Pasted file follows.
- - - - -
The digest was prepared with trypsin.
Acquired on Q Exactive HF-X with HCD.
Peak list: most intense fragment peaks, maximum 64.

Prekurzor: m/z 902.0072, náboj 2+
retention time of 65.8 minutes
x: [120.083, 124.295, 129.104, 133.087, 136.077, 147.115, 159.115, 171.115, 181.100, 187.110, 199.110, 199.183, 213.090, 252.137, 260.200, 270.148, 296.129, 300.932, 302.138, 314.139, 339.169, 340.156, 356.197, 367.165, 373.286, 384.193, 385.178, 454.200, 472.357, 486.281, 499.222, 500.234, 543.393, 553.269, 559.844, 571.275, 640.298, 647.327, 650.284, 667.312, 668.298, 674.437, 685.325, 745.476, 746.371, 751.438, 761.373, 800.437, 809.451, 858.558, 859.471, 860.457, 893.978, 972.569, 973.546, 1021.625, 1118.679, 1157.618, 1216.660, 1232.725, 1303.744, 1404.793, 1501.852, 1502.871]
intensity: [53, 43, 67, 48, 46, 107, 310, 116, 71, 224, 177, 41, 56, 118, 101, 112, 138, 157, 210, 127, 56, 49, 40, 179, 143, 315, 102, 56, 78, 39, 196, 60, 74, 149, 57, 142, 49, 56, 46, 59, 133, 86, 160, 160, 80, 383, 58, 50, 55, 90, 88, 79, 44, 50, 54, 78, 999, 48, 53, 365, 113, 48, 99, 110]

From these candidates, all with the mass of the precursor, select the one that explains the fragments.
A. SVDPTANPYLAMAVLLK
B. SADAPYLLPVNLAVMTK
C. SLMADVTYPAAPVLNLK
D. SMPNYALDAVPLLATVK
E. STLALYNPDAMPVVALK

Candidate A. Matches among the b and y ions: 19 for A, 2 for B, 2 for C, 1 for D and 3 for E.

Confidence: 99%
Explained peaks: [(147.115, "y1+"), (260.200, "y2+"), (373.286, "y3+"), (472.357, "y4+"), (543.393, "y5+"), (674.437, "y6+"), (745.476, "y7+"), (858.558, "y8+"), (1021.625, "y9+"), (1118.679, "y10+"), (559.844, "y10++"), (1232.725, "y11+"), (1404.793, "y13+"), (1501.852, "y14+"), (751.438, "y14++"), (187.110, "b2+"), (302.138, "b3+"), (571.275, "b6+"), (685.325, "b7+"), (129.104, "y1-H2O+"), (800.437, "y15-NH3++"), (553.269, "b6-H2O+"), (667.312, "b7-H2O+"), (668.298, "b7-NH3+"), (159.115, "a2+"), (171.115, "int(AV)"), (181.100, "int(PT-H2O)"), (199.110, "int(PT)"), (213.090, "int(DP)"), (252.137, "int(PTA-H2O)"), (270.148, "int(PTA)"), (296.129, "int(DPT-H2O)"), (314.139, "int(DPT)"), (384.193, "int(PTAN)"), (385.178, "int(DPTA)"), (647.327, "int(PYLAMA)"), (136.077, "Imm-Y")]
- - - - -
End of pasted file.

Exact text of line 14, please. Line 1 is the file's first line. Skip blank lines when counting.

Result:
Candidate A. Matches among the b and y ions: 19 for A, 2 for B, 2 for C, 1 for D and 3 for E.